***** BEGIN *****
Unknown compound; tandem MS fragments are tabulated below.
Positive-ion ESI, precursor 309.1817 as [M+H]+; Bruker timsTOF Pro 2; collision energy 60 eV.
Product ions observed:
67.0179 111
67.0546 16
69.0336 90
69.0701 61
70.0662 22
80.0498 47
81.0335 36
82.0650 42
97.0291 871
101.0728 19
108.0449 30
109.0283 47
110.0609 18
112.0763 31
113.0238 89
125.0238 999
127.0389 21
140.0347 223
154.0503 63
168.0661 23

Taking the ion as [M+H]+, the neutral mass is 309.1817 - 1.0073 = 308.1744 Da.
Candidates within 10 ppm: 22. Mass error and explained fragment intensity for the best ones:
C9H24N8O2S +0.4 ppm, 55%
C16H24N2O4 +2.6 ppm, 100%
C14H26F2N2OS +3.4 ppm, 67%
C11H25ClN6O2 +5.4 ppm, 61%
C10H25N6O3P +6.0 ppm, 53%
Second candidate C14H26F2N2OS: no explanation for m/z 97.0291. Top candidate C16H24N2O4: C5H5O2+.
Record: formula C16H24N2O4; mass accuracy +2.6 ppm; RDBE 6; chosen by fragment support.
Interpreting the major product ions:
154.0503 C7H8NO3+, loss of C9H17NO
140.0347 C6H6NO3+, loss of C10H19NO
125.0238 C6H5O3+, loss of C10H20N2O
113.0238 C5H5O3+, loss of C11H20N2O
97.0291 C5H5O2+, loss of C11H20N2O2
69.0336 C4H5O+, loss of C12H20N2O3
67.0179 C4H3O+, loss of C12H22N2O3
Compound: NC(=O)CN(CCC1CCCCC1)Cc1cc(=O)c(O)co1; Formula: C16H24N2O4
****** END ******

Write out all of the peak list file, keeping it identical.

Unknown compound; tandem MS fragments are tabulated below.
Positive-ion ESI, precursor 309.1817 as [M+H]+; Bruker timsTOF Pro 2; collision energy 60 eV.
Product ions observed:
67.0179 111
67.0546 16
69.0336 90
69.0701 61
70.0662 22
80.0498 47
81.0335 36
82.0650 42
97.0291 871
101.0728 19
108.0449 30
109.0283 47
110.0609 18
112.0763 31
113.0238 89
125.0238 999
127.0389 21
140.0347 223
154.0503 63
168.0661 23

Taking the ion as [M+H]+, the neutral mass is 309.1817 - 1.0073 = 308.1744 Da.
Candidates within 10 ppm: 22. Mass error and explained fragment intensity for the best ones:
C9H24N8O2S +0.4 ppm, 55%
C16H24N2O4 +2.6 ppm, 100%
C14H26F2N2OS +3.4 ppm, 67%
C11H25ClN6O2 +5.4 ppm, 61%
C10H25N6O3P +6.0 ppm, 53%
Second candidate C14H26F2N2OS: no explanation for m/z 97.0291. Top candidate C16H24N2O4: C5H5O2+.
Record: formula C16H24N2O4; mass accuracy +2.6 ppm; RDBE 6; chosen by fragment support.
Interpreting the major product ions:
154.0503 C7H8NO3+, loss of C9H17NO
140.0347 C6H6NO3+, loss of C10H19NO
125.0238 C6H5O3+, loss of C10H20N2O
113.0238 C5H5O3+, loss of C11H20N2O
97.0291 C5H5O2+, loss of C11H20N2O2
69.0336 C4H5O+, loss of C12H20N2O3
67.0179 C4H3O+, loss of C12H22N2O3
Compound: NC(=O)CN(CCC1CCCCC1)Cc1cc(=O)c(O)co1; Formula: C16H24N2O4